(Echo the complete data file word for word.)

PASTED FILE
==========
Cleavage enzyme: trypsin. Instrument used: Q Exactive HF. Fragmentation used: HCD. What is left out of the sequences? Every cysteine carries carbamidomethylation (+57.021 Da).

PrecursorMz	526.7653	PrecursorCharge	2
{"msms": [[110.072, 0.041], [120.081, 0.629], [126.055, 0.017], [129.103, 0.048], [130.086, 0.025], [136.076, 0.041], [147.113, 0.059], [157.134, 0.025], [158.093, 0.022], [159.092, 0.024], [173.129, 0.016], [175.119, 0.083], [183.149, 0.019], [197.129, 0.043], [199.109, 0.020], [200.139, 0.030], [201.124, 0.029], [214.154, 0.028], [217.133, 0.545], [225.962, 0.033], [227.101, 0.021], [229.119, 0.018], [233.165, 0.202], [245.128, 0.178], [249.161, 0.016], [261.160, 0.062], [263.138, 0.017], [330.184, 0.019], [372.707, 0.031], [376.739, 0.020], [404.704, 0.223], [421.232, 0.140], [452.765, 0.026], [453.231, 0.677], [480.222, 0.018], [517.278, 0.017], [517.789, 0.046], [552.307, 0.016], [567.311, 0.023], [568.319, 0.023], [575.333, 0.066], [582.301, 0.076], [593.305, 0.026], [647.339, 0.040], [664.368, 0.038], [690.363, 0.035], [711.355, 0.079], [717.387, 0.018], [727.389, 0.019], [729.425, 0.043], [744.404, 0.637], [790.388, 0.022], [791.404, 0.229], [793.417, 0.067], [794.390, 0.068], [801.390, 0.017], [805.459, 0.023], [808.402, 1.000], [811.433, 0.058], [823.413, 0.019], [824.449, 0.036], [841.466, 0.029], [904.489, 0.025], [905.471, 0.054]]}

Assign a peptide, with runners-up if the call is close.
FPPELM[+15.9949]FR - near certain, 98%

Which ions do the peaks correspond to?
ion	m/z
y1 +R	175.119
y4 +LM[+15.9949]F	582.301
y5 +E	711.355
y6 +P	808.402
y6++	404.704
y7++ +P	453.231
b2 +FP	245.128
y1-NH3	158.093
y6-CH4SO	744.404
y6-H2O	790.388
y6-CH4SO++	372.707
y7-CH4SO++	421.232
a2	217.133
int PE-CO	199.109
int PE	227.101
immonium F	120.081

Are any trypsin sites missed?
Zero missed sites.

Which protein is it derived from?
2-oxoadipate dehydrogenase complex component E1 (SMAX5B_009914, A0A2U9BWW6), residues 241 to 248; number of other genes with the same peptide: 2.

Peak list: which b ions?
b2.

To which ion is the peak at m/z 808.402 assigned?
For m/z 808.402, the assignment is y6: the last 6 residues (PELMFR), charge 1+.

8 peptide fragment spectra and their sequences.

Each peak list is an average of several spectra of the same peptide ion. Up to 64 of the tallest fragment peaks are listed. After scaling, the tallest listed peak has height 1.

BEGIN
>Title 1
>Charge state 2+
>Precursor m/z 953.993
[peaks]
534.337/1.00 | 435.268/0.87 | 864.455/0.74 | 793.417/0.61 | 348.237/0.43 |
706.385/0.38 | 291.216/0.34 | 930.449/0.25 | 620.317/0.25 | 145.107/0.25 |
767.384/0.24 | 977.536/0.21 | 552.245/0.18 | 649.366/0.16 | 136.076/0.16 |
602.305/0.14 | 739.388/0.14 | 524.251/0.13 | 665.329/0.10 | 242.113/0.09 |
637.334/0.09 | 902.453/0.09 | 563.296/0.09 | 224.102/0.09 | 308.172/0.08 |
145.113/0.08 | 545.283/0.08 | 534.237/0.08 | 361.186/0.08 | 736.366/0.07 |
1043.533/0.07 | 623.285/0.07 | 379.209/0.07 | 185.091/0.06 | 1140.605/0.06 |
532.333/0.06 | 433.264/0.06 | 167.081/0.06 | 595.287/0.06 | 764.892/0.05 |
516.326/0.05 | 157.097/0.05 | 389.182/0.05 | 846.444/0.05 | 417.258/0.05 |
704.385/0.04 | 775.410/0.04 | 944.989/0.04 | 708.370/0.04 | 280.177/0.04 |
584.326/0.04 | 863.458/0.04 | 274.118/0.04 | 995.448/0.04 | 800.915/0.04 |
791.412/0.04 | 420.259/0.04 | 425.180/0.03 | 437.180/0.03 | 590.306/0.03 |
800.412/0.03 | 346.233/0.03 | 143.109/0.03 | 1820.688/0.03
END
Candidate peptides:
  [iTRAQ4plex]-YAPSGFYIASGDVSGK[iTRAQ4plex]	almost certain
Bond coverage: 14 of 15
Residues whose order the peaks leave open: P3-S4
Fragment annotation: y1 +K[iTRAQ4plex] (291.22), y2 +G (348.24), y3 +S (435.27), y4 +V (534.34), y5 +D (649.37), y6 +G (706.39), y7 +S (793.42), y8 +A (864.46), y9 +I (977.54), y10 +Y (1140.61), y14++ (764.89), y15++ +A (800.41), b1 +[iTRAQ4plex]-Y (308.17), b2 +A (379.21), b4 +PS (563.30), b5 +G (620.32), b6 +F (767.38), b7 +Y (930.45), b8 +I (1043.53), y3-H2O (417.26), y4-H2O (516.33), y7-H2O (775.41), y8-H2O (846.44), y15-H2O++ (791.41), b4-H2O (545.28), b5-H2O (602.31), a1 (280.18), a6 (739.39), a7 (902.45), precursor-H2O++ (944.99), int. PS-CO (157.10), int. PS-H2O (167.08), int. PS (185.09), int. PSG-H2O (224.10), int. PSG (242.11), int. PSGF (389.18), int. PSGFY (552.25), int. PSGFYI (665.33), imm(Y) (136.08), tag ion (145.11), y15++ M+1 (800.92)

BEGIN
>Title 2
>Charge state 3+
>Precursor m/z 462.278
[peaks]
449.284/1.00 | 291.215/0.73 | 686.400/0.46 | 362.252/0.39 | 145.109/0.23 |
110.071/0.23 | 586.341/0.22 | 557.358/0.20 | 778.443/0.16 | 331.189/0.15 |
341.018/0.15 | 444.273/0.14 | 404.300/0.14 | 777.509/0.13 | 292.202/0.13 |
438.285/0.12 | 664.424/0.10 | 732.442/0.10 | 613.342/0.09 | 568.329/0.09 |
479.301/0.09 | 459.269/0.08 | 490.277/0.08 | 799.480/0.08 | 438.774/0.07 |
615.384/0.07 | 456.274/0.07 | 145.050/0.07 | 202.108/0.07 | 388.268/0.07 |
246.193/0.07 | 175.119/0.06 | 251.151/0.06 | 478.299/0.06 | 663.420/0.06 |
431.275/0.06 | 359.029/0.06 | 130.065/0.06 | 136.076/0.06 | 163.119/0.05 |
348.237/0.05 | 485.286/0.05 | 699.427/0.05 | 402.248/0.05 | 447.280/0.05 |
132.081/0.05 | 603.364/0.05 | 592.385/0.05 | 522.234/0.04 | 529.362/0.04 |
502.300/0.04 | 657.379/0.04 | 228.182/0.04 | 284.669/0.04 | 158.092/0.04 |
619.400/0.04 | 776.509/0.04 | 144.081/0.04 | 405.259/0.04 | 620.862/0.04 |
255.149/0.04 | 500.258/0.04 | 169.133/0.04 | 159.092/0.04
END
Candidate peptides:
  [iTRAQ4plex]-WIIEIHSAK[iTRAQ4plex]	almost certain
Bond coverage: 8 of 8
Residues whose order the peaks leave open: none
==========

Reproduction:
Cleavage enzyme: trypsin. Instrument used: Q Exactive HF. Fragmentation used: HCD. What is left out of the sequences? Every cysteine carries carbamidomethylation (+57.021 Da).

PrecursorMz	526.7653	PrecursorCharge	2
{"msms": [[110.072, 0.041], [120.081, 0.629], [126.055, 0.017], [129.103, 0.048], [130.086, 0.025], [136.076, 0.041], [147.113, 0.059], [157.134, 0.025], [158.093, 0.022], [159.092, 0.024], [173.129, 0.016], [175.119, 0.083], [183.149, 0.019], [197.129, 0.043], [199.109, 0.020], [200.139, 0.030], [201.124, 0.029], [214.154, 0.028], [217.133, 0.545], [225.962, 0.033], [227.101, 0.021], [229.119, 0.018], [233.165, 0.202], [245.128, 0.178], [249.161, 0.016], [261.160, 0.062], [263.138, 0.017], [330.184, 0.019], [372.707, 0.031], [376.739, 0.020], [404.704, 0.223], [421.232, 0.140], [452.765, 0.026], [453.231, 0.677], [480.222, 0.018], [517.278, 0.017], [517.789, 0.046], [552.307, 0.016], [567.311, 0.023], [568.319, 0.023], [575.333, 0.066], [582.301, 0.076], [593.305, 0.026], [647.339, 0.040], [664.368, 0.038], [690.363, 0.035], [711.355, 0.079], [717.387, 0.018], [727.389, 0.019], [729.425, 0.043], [744.404, 0.637], [790.388, 0.022], [791.404, 0.229], [793.417, 0.067], [794.390, 0.068], [801.390, 0.017], [805.459, 0.023], [808.402, 1.000], [811.433, 0.058], [823.413, 0.019], [824.449, 0.036], [841.466, 0.029], [904.489, 0.025], [905.471, 0.054]]}

Assign a peptide, with runners-up if the call is close.
FPPELM[+15.9949]FR - near certain, 98%

Which ions do the peaks correspond to?
ion	m/z
y1 +R	175.119
y4 +LM[+15.9949]F	582.301
y5 +E	711.355
y6 +P	808.402
y6++	404.704
y7++ +P	453.231
b2 +FP	245.128
y1-NH3	158.093
y6-CH4SO	744.404
y6-H2O	790.388
y6-CH4SO++	372.707
y7-CH4SO++	421.232
a2	217.133
int PE-CO	199.109
int PE	227.101
immonium F	120.081

Are any trypsin sites missed?
Zero missed sites.

Which protein is it derived from?
2-oxoadipate dehydrogenase complex component E1 (SMAX5B_009914, A0A2U9BWW6), residues 241 to 248; number of other genes with the same peptide: 2.

Peak list: which b ions?
b2.

To which ion is the peak at m/z 808.402 assigned?
For m/z 808.402, the assignment is y6: the last 6 residues (PELMFR), charge 1+.

8 peptide fragment spectra and their sequences.

Each peak list is an average of several spectra of the same peptide ion. Up to 64 of the tallest fragment peaks are listed. After scaling, the tallest listed peak has height 1.

BEGIN
>Title 1
>Charge state 2+
>Precursor m/z 953.993
[peaks]
534.337/1.00 | 435.268/0.87 | 864.455/0.74 | 793.417/0.61 | 348.237/0.43 |
706.385/0.38 | 291.216/0.34 | 930.449/0.25 | 620.317/0.25 | 145.107/0.25 |
767.384/0.24 | 977.536/0.21 | 552.245/0.18 | 649.366/0.16 | 136.076/0.16 |
602.305/0.14 | 739.388/0.14 | 524.251/0.13 | 665.329/0.10 | 242.113/0.09 |
637.334/0.09 | 902.453/0.09 | 563.296/0.09 | 224.102/0.09 | 308.172/0.08 |
145.113/0.08 | 545.283/0.08 | 534.237/0.08 | 361.186/0.08 | 736.366/0.07 |
1043.533/0.07 | 623.285/0.07 | 379.209/0.07 | 185.091/0.06 | 1140.605/0.06 |
532.333/0.06 | 433.264/0.06 | 167.081/0.06 | 595.287/0.06 | 764.892/0.05 |
516.326/0.05 | 157.097/0.05 | 389.182/0.05 | 846.444/0.05 | 417.258/0.05 |
704.385/0.04 | 775.410/0.04 | 944.989/0.04 | 708.370/0.04 | 280.177/0.04 |
584.326/0.04 | 863.458/0.04 | 274.118/0.04 | 995.448/0.04 | 800.915/0.04 |
791.412/0.04 | 420.259/0.04 | 425.180/0.03 | 437.180/0.03 | 590.306/0.03 |
800.412/0.03 | 346.233/0.03 | 143.109/0.03 | 1820.688/0.03
END
Candidate peptides:
  [iTRAQ4plex]-YAPSGFYIASGDVSGK[iTRAQ4plex]	almost certain
Bond coverage: 14 of 15
Residues whose order the peaks leave open: P3-S4
Fragment annotation: y1 +K[iTRAQ4plex] (291.22), y2 +G (348.24), y3 +S (435.27), y4 +V (534.34), y5 +D (649.37), y6 +G (706.39), y7 +S (793.42), y8 +A (864.46), y9 +I (977.54), y10 +Y (1140.61), y14++ (764.89), y15++ +A (800.41), b1 +[iTRAQ4plex]-Y (308.17), b2 +A (379.21), b4 +PS (563.30), b5 +G (620.32), b6 +F (767.38), b7 +Y (930.45), b8 +I (1043.53), y3-H2O (417.26), y4-H2O (516.33), y7-H2O (775.41), y8-H2O (846.44), y15-H2O++ (791.41), b4-H2O (545.28), b5-H2O (602.31), a1 (280.18), a6 (739.39), a7 (902.45), precursor-H2O++ (944.99), int. PS-CO (157.10), int. PS-H2O (167.08), int. PS (185.09), int. PSG-H2O (224.10), int. PSG (242.11), int. PSGF (389.18), int. PSGFY (552.25), int. PSGFYI (665.33), imm(Y) (136.08), tag ion (145.11), y15++ M+1 (800.92)

BEGIN
>Title 2
>Charge state 3+
>Precursor m/z 462.278
[peaks]
449.284/1.00 | 291.215/0.73 | 686.400/0.46 | 362.252/0.39 | 145.109/0.23 |
110.071/0.23 | 586.341/0.22 | 557.358/0.20 | 778.443/0.16 | 331.189/0.15 |
341.018/0.15 | 444.273/0.14 | 404.300/0.14 | 777.509/0.13 | 292.202/0.13 |
438.285/0.12 | 664.424/0.10 | 732.442/0.10 | 613.342/0.09 | 568.329/0.09 |
479.301/0.09 | 459.269/0.08 | 490.277/0.08 | 799.480/0.08 | 438.774/0.07 |
615.384/0.07 | 456.274/0.07 | 145.050/0.07 | 202.108/0.07 | 388.268/0.07 |
246.193/0.07 | 175.119/0.06 | 251.151/0.06 | 478.299/0.06 | 663.420/0.06 |
431.275/0.06 | 359.029/0.06 | 130.065/0.06 | 136.076/0.06 | 163.119/0.05 |
348.237/0.05 | 485.286/0.05 | 699.427/0.05 | 402.248/0.05 | 447.280/0.05 |
132.081/0.05 | 603.364/0.05 | 592.385/0.05 | 522.234/0.04 | 529.362/0.04 |
502.300/0.04 | 657.379/0.04 | 228.182/0.04 | 284.669/0.04 | 158.092/0.04 |
619.400/0.04 | 776.509/0.04 | 144.081/0.04 | 405.259/0.04 | 620.862/0.04 |
255.149/0.04 | 500.258/0.04 | 169.133/0.04 | 159.092/0.04
END
Candidate peptides:
  [iTRAQ4plex]-WIIEIHSAK[iTRAQ4plex]	almost certain
Bond coverage: 8 of 8
Residues whose order the peaks leave open: none